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Clearly, the output of the sensor is an analog signal; however, the display can show only a nite number of readouts (101, to be precise) Because the display itself can only take a value out of a discrete set of states the integers from 0 to 100 we call it a digital display, indicating that the variable displayed is expressed in digital form Now, each temperature on the display corresponds to a range of voltages: each digit on the display represents one hundredth of the 5-volt range of the sensor, or 005 V = 50 mV Thus, the display will read 0 if the sensor voltage is between 0 and 49 mV, 1 if it is between 50 and 99 mV, and so on Figure 132 depicts the staircase function relationship between the analog voltage and the digital readout This quantization of the sensor output voltage is in effect an approximation If one wished to know the temperature with greater precision, a greater number of display digits could be employed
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0 1 2 3 4 5 6 7 8 9 10 11 12 13 14 15 16 17 18 19 20 Display readout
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Sensor output voltage (mV)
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Figure 132 Digital representation of an analog signal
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The most common digital signals are binary signals A binary signal is a signal that can take only one of two discrete values and is therefore characterized by transitions between two states Figure 133 displays a typical binary signal In binary arithmetic (which we discuss in the next section), the two discrete values f1 and f0 are represented by the numbers 1 and 0 In binary voltage waveforms, these values are represented by two voltage levels For example, in the TTL convention (see 10), these values are (nominally) 5 V and 0 V, respectively; in CMOS circuits, these values can vary substantially Other conventions are also used, including reversing the assignment for example, by letting a 0-V level represent a logic 1 and a 5-V level represent a logic 0 Note that in a binary waveform, knowledge of the transition between one state and another (eg, from f0 to f1 at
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Temperature ( F)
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f (t) f1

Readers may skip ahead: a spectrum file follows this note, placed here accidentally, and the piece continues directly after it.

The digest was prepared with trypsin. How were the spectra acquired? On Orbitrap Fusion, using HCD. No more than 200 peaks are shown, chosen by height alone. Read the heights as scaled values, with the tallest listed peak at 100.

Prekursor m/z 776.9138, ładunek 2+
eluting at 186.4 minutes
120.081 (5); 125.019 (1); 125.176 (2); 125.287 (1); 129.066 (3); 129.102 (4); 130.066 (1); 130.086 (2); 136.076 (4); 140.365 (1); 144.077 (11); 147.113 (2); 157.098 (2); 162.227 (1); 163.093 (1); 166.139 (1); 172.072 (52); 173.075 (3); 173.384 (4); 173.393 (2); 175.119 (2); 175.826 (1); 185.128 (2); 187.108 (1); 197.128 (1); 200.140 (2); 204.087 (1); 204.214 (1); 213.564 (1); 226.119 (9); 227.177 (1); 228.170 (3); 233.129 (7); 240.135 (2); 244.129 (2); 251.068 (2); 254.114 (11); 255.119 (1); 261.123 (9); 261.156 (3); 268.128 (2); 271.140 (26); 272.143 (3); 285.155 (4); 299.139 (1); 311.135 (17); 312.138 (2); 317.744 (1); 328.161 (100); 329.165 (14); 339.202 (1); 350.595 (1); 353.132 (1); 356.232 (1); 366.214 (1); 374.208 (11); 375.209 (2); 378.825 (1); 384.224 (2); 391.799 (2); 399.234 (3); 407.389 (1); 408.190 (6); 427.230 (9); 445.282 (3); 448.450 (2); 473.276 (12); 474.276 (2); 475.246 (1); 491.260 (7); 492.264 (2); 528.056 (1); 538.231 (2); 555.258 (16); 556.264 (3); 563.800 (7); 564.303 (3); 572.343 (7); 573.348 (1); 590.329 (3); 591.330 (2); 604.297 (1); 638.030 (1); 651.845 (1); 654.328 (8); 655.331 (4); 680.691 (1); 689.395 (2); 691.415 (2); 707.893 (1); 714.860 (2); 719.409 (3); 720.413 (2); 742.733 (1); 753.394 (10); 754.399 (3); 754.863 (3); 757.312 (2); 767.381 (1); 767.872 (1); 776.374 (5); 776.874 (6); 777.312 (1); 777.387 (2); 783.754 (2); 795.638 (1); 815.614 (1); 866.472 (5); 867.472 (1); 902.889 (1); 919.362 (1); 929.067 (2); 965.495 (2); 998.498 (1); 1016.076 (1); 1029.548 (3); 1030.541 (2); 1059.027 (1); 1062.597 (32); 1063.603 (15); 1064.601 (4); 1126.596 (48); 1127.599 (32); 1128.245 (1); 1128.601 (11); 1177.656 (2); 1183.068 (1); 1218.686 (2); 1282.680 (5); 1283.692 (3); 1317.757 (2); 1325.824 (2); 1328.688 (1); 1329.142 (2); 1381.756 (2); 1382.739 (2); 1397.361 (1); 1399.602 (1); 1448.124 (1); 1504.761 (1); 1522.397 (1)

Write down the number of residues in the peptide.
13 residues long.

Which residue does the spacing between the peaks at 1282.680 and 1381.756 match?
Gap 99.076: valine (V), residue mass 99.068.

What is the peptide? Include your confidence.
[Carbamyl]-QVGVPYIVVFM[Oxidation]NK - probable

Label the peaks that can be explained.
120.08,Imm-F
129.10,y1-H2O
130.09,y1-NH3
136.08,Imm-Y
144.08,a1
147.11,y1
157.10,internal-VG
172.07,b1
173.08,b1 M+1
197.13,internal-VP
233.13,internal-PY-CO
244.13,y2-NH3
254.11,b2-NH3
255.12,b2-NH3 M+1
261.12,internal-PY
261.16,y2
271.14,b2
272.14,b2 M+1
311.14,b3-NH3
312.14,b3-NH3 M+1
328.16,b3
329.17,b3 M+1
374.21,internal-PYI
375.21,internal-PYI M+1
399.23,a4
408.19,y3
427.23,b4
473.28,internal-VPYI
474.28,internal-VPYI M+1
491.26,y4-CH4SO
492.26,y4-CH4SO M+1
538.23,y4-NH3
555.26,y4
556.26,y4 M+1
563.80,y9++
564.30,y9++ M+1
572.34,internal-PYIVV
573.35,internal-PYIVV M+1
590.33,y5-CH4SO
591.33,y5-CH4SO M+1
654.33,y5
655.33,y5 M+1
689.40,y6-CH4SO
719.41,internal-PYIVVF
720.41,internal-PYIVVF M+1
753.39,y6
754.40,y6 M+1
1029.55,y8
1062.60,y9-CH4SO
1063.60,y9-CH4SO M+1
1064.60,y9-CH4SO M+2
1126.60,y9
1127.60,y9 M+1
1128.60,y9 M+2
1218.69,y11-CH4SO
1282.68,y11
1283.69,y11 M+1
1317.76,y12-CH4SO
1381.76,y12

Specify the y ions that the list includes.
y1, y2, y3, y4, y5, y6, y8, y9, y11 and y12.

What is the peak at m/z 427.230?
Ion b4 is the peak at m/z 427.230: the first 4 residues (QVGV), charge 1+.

t1 t 2 t3
t6 t
Figure 133 A binary signal
13
Digital Logic Circuits
t = t2 ) is equivalent to knowledge of the state Thus, digital logic circuits can operate by detecting transitions between voltage levels The transitions are often called edges and can be positive (f0 to f1 ) or negative (f1 to f0 ) Virtually all of the signals handled by a computer are binary From here on, whenever we speak of digital signals, you may assume that the text is referring to signals of the binary type, unless otherwise indicated
THE BINARY NUMBER SYSTEM
Table 131 Conversion from decimal to binary Decimal number, n10 0 1 2 3 4 5 6 7 8 9 10 11 12 13 14 15 16 Binary number, n2 0 1 10 11 100 101 110 111 1000 1001 1010 1011 1100 1101 1110 1111 10000
The binary number system is a natural choice for representing the behavior of circuits that operate in one of two states (on or off, 1 or 0, or the like) The diode and transistor gates and switches studied in 10 fall in this category Table 131 shows the correspondence between decimal and binary number systems for decimal numbers up to 16 Binary numbers are based on powers of 2, whereas the decimal system is based on powers of 10 For example, the number 372 in the decimal system can be expressed as 372 = (3 102 ) + (7 101 ) + (2 100 ) while the binary number 10110 corresponds to the following combination of powers of 2: 10110 = (1 24 ) + (0 23 ) + (1 22 ) + (1 21 ) + (0 20 ) It is relatively simple to see the correspondence between the two number systems if we add the terms on the right-hand side of the previous expression Let n2 represent the number n base 2 (ie, in the binary system) and n10 the same number base 10 Then, our notation will be as follows: 101102 = 16 + 0 + 4 + 2 + 0 = 2210 Note that a fractional number can also be similarly represented For example, the number 325 in the decimal system may be represented as 32510 = 3 100 + 2 10 1 + 5 10 2 while in the binary system the number 10011 corresponds to 100112 = 1 21 + 0 20 + 0 2 1 + 1 2 2 + 1 2 3 =2+0+0+
= 237510
Table 132 Rules for addition 0+0=0 0+1=1 1+0=1 1 + 1 = 0 (with a carry of 1)
Table 131 shows that it takes four binary digits, also called bits, to represent the decimal numbers up to 15 Usually, the rightmost bit is called the least signi cant bit, or LSB, and the leftmost bit is called the most signi cant bit, or MSB Since binary numbers clearly require a larger number of digits than decimal numbers, the digits are usually grouped in sets of four, eight, or sixteen Four bits are usually termed a nibble, eight bits are called a byte, and sixteen bits (or two bytes) form a word Addition and Subtraction The operations of addition and subtraction are based on the simple rules shown in Table 132 Note that, just as is done in the decimal system, a carry is generated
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